• Path to a national record
    December 17,2012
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    This week Rutland, Vt., will attempt to do the impossible (again). The people of this city have made a habit of defying the odds, tackling enormous challenges and home-growing new initiatives to build a better, stronger community. This coming Tuesday, upwards of 2,000 Rutlanders and area friends will meet within the city limits, roll up their sleeves, and give enough blood to save the lives of up to 6,000 people — renewing life for family members, neighbors and a world of people beyond Rutland’s borders.

    If this Tuesday’s Gift-of-Life Marathon collects 1,969 pints of blood in the process, Rutland will surpass the best that Chicago, L.A., New York, Boston and Manchester, N.H., can do in one-day donations. It’s amazing, yet not surprising, that Rutland’s unique capacity to reach further and to give is what may land the city in the national record books.

    What gets done this Tuesday means so much to the local community, but it also has major lasting impact far beyond Rutland’s borders, for people in small towns and hard-hit cities who want to believe that they too can rally and renew their communities and are looking for both inspiration and true-grit models to follow. But don’t just take anyone’s word for it, take it from a bona-fide outsider.

    I will be driving the five hours from Brooklyn to Rutland early this Dec. 18 for the same reason I journeyed to the Gift-of-Life Marathon three years ago with a film crew: I seek hope, and I find it in Rutland. In 2009, with the nation’s economy and landscape at their most bleak, Rutland announced it would attempt to give an astounding 1,000 pints of blood to kick-start an infusion of new life and possibilities for others. Our cameras captured Rutlanders in action at the 2009 GOLM. We met hundreds of people and made new friends. On that day, we learned about community groups and local initiatives that were actively working to lead change and revitalize the Rutland area year round. Where there was darkness nationally, Rutland offered light.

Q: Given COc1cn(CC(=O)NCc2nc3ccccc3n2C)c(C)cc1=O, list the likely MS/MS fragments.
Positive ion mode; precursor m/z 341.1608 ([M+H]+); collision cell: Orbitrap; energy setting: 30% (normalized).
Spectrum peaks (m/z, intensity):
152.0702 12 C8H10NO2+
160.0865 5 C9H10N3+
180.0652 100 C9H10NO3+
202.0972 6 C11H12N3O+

It may sound bizarre to some, yet there are now hundreds of towns and countless people looking to Rutland, hoping to spark some of the same spirit, rebuilding and innovation in their own communities. There’s no sugar-coating Rutland’s story, and our film doesn’t shy away from the city’s problems and challenges. Yet the fact that Rutland is so fiercely real is the very reason why towns in Pennsylvania, Michigan, California and Ohio identify with it so strongly. It’s what makes Rutland’s work-in-progress so compelling, accessible and, yes, transformational.

    There’s a powerful shift under way: What gets done in Rutland now resonates elsewhere. The Gift-of-Life Marathon no longer focuses on an “unthinkable 1,000-pint goal,” and as Rutland attempts a daunting 1,969 count this year, it will, more unshakeably than ever, let small towns and cities know they can matter.

    How does Rutland get to 1,969? My plan is to take the New York Thruway, that’s where it begins for me. I know Steve Costello and his team have probably worked out a range of logistical paths to a safe and healthy victory for Dec. 18. I also know that to get within reach of the national record — with only a few days (hours!) to spare — you’ve got to go to the phones today. If at all possible, you should call 1-800-RED-CROSS to make an appointment to donate at Tuesday’s GOLM.

    Go Rutland.

    ART JONES

    New York City

    The writer is the director of

    the documentary

    “The Blood in this Town.”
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